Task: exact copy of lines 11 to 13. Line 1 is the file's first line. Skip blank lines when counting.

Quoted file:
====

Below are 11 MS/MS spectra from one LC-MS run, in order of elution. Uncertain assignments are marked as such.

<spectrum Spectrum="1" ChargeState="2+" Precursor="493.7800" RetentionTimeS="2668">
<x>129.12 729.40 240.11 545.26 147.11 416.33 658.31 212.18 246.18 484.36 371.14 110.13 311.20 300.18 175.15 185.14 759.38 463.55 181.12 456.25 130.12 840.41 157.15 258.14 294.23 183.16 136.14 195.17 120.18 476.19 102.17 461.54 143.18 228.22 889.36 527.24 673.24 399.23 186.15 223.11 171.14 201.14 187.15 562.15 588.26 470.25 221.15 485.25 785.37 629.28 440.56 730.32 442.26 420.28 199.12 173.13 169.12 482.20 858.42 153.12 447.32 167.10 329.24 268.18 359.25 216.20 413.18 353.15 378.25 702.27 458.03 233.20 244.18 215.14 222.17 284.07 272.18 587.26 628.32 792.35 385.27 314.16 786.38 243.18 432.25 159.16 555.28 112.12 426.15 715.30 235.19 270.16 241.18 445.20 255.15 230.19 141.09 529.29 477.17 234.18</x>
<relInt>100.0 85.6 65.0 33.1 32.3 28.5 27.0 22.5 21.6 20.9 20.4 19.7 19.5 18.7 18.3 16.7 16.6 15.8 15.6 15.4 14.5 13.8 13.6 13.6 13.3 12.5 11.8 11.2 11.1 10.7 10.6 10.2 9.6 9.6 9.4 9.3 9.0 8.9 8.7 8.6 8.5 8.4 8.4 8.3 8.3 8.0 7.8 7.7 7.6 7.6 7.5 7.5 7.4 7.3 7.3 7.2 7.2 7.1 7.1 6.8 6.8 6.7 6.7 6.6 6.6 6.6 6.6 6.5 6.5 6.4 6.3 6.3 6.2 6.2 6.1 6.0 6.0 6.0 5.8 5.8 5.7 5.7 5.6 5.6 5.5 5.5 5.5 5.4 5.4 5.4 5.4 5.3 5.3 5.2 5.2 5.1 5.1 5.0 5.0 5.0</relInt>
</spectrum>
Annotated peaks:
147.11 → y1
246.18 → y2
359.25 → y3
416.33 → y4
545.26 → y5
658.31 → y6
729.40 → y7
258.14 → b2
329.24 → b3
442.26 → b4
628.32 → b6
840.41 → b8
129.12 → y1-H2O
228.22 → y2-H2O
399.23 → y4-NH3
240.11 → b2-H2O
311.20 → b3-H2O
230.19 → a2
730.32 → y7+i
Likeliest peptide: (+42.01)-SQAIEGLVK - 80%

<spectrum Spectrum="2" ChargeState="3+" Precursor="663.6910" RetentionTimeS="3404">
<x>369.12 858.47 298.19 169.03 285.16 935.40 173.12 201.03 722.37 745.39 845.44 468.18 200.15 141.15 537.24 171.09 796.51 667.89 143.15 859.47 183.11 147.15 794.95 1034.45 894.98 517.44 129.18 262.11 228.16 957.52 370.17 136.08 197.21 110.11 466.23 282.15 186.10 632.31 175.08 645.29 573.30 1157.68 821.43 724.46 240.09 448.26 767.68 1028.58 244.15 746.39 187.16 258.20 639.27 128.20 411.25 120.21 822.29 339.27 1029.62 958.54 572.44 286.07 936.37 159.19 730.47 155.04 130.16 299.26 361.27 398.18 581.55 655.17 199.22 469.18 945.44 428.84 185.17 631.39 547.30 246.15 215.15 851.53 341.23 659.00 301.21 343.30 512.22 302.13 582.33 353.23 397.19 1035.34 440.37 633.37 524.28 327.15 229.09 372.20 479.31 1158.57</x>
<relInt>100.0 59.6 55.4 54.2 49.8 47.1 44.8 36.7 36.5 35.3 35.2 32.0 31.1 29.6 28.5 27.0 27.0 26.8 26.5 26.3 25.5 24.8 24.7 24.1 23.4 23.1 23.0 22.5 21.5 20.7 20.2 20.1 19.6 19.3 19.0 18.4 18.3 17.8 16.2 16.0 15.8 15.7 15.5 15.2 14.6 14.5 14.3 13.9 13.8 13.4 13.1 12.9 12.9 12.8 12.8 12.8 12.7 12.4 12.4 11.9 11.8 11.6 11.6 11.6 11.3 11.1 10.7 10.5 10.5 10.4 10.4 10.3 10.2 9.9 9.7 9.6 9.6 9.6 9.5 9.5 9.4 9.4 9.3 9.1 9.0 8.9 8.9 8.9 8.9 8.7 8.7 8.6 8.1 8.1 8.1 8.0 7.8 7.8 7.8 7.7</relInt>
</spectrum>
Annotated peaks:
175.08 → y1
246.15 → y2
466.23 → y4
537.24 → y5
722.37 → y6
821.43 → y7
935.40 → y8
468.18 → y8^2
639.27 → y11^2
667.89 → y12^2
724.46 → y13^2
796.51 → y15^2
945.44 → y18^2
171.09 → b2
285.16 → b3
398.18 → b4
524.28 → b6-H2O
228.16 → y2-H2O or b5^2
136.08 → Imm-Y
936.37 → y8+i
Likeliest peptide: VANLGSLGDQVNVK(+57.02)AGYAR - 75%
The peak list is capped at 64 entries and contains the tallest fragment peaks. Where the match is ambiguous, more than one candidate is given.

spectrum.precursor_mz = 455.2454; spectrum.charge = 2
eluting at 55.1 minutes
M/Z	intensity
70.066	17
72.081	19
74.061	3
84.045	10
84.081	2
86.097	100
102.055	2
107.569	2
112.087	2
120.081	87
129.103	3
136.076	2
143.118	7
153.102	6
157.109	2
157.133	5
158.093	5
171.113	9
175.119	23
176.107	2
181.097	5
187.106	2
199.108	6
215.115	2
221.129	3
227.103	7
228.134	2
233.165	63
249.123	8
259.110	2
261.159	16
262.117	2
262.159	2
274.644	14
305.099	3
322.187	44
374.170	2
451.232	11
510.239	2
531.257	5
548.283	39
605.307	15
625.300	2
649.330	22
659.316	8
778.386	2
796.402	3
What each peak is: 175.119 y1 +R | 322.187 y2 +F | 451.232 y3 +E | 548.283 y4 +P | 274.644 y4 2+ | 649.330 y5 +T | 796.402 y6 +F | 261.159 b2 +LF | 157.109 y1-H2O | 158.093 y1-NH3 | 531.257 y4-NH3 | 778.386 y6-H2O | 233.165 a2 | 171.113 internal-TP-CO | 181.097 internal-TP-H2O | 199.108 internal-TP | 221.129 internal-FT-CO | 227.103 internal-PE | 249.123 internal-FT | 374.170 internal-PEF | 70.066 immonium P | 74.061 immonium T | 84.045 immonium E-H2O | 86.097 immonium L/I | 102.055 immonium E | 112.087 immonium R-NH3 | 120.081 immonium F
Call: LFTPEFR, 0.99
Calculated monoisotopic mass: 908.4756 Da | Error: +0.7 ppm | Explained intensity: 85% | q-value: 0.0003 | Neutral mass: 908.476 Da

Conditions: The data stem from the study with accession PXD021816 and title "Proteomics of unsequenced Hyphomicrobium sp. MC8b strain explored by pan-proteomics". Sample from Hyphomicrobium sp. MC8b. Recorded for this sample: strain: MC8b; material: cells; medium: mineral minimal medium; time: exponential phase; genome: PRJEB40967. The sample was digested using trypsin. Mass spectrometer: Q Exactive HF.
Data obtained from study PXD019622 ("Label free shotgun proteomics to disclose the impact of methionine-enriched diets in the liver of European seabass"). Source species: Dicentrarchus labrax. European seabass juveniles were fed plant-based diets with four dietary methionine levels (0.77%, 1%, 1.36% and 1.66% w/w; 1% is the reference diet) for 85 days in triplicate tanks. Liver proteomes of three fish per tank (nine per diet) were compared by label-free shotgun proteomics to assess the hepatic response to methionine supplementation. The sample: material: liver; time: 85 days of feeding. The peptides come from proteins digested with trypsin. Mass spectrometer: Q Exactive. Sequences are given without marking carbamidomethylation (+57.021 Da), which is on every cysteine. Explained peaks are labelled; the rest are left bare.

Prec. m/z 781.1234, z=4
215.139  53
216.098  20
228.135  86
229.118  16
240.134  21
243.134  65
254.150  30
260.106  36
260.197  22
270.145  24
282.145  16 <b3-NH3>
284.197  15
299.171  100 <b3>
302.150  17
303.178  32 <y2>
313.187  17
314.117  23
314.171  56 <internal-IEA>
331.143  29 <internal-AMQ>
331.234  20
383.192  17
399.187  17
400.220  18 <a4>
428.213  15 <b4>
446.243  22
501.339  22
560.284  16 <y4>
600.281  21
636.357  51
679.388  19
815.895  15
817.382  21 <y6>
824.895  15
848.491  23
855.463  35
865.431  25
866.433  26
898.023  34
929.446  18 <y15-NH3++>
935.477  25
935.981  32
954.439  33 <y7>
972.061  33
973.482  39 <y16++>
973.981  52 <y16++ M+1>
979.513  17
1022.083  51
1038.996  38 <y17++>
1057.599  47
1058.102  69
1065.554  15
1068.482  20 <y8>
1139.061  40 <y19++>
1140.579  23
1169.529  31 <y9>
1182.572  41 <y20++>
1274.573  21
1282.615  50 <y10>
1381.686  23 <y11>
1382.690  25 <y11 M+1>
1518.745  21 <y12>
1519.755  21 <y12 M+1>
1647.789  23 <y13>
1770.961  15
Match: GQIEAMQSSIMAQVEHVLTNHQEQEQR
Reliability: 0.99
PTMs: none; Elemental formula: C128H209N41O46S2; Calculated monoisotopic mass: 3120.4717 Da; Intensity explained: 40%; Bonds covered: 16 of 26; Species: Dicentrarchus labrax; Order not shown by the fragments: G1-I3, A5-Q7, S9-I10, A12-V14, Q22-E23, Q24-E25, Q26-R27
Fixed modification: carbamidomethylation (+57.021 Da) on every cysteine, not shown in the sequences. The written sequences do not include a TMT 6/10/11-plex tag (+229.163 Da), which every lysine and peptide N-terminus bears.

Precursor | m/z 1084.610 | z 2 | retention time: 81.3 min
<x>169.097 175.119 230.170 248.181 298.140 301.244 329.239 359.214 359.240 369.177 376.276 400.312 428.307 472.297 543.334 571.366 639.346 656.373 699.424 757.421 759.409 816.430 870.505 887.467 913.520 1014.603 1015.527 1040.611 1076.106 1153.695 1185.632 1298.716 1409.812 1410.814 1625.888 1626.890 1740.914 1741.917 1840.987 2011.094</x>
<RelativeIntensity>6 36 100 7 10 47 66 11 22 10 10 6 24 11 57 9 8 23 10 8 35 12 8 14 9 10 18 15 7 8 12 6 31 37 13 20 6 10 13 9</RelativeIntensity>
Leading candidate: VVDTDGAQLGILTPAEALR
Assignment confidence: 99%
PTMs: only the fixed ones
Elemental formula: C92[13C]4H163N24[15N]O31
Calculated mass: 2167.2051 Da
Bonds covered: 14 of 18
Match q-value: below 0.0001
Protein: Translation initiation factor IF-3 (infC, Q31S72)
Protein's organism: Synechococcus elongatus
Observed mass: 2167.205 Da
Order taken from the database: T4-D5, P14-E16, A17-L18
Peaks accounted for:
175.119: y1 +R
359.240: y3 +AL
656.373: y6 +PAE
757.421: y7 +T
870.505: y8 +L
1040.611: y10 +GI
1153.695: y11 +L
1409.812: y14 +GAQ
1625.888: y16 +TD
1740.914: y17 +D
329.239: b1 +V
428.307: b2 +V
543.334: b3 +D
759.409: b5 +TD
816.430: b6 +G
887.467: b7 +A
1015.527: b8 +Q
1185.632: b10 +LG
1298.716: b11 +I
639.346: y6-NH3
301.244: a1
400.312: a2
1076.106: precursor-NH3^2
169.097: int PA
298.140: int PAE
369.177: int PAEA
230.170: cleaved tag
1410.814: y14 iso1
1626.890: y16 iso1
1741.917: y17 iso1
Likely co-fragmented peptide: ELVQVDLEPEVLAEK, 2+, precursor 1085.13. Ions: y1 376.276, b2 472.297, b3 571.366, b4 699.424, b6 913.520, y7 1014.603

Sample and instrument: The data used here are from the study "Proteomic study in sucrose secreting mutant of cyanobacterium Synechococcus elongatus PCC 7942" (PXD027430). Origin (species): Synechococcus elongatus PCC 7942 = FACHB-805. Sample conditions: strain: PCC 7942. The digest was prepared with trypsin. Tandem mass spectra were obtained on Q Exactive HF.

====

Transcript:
545.26 → y5
658.31 → y6
729.40 → y7